In June 1861, when the Civil War began, Charley Goddard enlisted in the First Minnesota Volunteers. He was 15. He didn't know what a "shooting war" meant or what he was fighting for. But he didn't want to miss out on a great adventure.
The "shooting war" turned out to be the horror of combat and the wild luck of survival; how it feels to cross a field toward the enemy, waiting for fire. When he entered the service he was a boy. When he came back he was different; he was only 19, but he was a man with "soldier's heart," later known as "battle fatigue."
About the Author
Gary Paulsen is one of the most honored writers of contemporary literature for young readers. He has written more than one hundred book for adults and young readers, and is the author of three Newbery Honor titles: Dogsong, Hatchet, and The Winter Room. He lives in New Mexico, Alaska, and on the Pacific.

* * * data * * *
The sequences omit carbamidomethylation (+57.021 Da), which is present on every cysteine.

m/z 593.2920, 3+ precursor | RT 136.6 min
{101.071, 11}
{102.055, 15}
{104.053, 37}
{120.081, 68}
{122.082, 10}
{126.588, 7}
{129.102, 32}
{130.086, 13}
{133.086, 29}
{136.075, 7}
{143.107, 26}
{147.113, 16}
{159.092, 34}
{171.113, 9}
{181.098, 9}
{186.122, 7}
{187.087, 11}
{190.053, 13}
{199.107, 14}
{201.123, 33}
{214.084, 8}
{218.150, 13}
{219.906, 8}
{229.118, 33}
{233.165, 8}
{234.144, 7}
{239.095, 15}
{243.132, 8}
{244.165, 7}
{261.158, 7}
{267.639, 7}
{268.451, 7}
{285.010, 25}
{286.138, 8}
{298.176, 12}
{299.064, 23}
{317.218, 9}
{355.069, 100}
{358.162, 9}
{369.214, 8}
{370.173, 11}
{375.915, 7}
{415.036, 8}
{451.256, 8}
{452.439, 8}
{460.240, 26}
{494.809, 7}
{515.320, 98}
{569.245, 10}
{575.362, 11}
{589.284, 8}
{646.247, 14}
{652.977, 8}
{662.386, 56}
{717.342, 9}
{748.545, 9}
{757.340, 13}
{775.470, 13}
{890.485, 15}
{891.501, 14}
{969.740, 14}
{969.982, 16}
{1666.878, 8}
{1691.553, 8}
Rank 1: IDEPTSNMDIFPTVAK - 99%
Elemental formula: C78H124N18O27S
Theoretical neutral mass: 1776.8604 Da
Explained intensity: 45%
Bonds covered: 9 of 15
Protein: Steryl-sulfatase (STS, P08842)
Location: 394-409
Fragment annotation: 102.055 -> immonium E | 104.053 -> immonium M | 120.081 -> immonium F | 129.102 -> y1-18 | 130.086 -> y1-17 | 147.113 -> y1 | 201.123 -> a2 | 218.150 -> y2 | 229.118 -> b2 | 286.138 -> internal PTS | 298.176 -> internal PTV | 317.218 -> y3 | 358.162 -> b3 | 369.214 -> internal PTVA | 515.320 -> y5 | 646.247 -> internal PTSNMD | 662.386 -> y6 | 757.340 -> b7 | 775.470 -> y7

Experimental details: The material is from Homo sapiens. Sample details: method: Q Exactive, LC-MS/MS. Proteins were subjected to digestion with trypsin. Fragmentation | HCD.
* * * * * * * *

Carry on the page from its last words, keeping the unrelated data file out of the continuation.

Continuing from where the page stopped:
"A stark, utterly persuasive novel of combat life in the Civil War that may well challenge generations of middle-school readers."--The New York Times
"Paulsen's storytelling is so psychologically true that readers will feel they have lived through Charley's experience."--Publishers Weekly, Starred
"The nightmare of the Civil War comes to the pages in this novel from Paulsen . . . based on the real-life experiences of a young enlistee."--Kirkus Reviews, Pointer
"The novel's spare, simple language and vivid visual images of brutality and death on the battlefield make it accessible and memorable to young people."--Booklist, Starred